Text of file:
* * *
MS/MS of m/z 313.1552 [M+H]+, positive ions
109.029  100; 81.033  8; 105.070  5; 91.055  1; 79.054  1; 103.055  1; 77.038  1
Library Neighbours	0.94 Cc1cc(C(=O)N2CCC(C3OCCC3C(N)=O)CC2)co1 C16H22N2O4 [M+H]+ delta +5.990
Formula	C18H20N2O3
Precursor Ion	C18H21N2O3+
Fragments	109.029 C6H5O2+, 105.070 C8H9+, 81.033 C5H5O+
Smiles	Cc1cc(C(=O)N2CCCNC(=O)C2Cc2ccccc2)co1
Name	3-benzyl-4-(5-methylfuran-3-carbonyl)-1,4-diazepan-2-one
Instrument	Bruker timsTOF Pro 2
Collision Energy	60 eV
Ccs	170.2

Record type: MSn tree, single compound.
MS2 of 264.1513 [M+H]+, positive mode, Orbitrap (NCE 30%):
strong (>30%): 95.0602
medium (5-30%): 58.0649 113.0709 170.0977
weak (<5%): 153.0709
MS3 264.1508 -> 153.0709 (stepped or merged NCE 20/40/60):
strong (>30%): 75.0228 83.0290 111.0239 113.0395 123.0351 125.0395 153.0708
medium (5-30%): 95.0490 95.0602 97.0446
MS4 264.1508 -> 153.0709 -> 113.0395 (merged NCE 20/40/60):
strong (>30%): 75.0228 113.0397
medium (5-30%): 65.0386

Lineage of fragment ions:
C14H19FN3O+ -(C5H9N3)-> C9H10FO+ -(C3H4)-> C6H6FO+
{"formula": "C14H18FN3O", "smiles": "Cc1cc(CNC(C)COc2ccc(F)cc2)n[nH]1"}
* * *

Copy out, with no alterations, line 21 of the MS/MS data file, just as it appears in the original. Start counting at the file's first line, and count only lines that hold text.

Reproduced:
strong (>30%): 75.0228 113.0397